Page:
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Written By Jess Alba.

Posted on October 4th, 2021.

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Are your woods hiding any spooky secrets?
New research suggests that it is possible to use forest chemistry to locate missing human remains. However, more research needs to be done for this to be applied practically.

I was scrolling through Twitter one night when I came across this frightening tweet:


At first I thought there was no way this was true, even though this account claims to only tweet facts. Tree leaves grow in all shades of green for a variety of reasons, and I’ve never personally been able to look at a woodlot and pinpoint a tree of one species with noticeably darker leaves than those around it. Take a look at this forest, for example:

Can anyone really look at this view and say there’s a perceivable difference in leaf color, aside from where the sunlight hits?


But after thinking about it for a moment, I realized there could be some truth to this idea. Decomposing bodies of any organism, including humans, will add a rush of nutrients to the soil. Anyone with a house plant can testify that with more resources, like water, sunlight, and nutrients, plants will look more vibrant. Still, this just sounds too weird to be real.

I decided to do a Google search, and I learned that this is in fact a blooming area of study. Several websites like Wired, Science Daily, and New Scientist all have articles that go into more detail about the chemistry that gives this tweet credibility.

Essentially, living things are full of chemical substances like carbon, nitrogen, phosphorus, and potassium. When those things die, these elements are recycled into other organisms. Fungi, insects, animals, and plants will all take what they can get, and within a few months hardly any remains will be left to tell the tale of what was once there. If nearby trees absorb enough nitrogen and other nutrients during this process, then it’s possible that this sudden influx of fertilizer will be reflected in their appearance, with a showing of rich, dark green leaves. So if someone were to go missing while on a hike or become the victim of a crime, we could locate their body by looking at canopy color from the air. This could save a lot of time and money in comparison to sending out a search and rescue team on foot.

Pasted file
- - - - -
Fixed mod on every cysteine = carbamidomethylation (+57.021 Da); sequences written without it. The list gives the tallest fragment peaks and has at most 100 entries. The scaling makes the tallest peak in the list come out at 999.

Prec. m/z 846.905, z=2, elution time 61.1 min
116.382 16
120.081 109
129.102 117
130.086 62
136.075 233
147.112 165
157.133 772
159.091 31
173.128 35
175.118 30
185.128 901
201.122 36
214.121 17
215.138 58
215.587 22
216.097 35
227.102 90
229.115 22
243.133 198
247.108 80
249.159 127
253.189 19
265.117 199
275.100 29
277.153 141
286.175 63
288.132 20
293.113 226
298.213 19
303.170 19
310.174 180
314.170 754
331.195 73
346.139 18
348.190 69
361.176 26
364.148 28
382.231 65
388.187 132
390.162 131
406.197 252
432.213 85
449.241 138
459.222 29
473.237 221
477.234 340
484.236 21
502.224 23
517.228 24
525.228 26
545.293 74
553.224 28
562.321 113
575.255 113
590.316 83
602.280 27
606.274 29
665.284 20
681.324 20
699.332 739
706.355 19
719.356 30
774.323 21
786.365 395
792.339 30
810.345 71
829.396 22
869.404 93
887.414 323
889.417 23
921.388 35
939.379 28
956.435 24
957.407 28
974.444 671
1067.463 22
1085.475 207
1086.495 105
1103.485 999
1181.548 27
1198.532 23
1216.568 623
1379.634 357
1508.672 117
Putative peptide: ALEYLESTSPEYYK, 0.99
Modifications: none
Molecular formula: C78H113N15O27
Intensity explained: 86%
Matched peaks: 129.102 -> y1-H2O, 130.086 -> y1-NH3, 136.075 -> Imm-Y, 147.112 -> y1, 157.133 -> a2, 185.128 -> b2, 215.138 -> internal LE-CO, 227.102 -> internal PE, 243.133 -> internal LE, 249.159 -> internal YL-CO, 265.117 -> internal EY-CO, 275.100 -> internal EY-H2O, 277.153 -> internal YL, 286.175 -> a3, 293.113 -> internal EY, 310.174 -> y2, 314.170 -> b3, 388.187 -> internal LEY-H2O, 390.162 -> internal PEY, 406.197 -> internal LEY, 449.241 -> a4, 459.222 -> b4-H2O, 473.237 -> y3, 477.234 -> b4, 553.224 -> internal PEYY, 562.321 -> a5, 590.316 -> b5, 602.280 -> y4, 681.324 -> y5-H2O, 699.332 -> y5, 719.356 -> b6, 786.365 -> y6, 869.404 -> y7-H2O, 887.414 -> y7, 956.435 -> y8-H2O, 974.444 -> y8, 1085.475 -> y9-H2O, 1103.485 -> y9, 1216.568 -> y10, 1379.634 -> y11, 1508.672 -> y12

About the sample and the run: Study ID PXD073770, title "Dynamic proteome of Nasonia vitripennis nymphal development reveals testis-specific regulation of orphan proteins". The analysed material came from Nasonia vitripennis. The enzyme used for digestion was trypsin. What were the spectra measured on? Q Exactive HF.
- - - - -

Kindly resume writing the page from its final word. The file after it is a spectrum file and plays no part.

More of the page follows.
It sounds simple enough, but the problem is that humans are not the only things that could die in the woods. If forests were barren and trees were starved for nutrients, then sure, one new body would probably leave a noticeable mark. But our forests are full of critters as small as mice and as big as black bears that live and die in them regularly (I myself have found three dead deer in the last two years while out hiking), so surely the decomposition of such large mammals complicates things. Not to mention, nutrients don’t all stay in one place. Carrion birds and scavengers would remove and consume a significant portion of a body in the woods, so no one tree is getting all of the available nitrogen. Is what’s left over really enough to cause a visible color change in the leaves?

Every article I found said this was all currently theoretical and wouldn’t be used in searches anytime soon. Research is being done on a small scale for now, like understanding the differences between human and animal decomposition and how that affects individual leaves. Future studies could include looking at signs of nutrient uptake in plants that we can’t necessarily see with the naked eye, like fluorescence.

For now, it’s safe to say that UberFacts probably over-simplified all of this for the sake of an eye-catching tweet. Should you happen to notice a tree in your woods that’s greener than the rest, odds are it doesn’t mean that anything tragic has happened there. If you go poking around you might see leftover signs of a deer, bear, or other large animal that died, but if you stumble across something spookier than that, don’t say I didn’t warn you!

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